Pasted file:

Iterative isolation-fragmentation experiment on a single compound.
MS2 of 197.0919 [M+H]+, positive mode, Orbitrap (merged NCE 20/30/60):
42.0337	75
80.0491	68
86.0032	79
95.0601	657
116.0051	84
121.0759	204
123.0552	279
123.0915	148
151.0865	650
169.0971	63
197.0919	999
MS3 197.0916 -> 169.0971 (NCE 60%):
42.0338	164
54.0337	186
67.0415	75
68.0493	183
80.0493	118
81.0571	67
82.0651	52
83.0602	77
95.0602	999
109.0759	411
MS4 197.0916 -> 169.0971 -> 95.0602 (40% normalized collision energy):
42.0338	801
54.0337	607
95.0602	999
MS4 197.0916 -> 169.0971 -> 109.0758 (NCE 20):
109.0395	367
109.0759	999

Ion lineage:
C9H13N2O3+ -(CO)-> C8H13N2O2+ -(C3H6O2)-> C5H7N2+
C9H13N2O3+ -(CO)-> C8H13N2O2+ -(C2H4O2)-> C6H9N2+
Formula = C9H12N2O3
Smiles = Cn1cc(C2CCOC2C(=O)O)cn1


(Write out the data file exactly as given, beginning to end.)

Iterative isolation-fragmentation experiment on a single compound.
MS2 of 197.0919 [M+H]+, positive mode, Orbitrap (merged NCE 20/30/60):
42.0337	75
80.0491	68
86.0032	79
95.0601	657
116.0051	84
121.0759	204
123.0552	279
123.0915	148
151.0865	650
169.0971	63
197.0919	999
MS3 197.0916 -> 169.0971 (NCE 60%):
42.0338	164
54.0337	186
67.0415	75
68.0493	183
80.0493	118
81.0571	67
82.0651	52
83.0602	77
95.0602	999
109.0759	411
MS4 197.0916 -> 169.0971 -> 95.0602 (40% normalized collision energy):
42.0338	801
54.0337	607
95.0602	999
MS4 197.0916 -> 169.0971 -> 109.0758 (NCE 20):
109.0395	367
109.0759	999

Ion lineage:
C9H13N2O3+ -(CO)-> C8H13N2O2+ -(C3H6O2)-> C5H7N2+
C9H13N2O3+ -(CO)-> C8H13N2O2+ -(C2H4O2)-> C6H9N2+
Formula = C9H12N2O3
Smiles = Cn1cc(C2CCOC2C(=O)O)cn1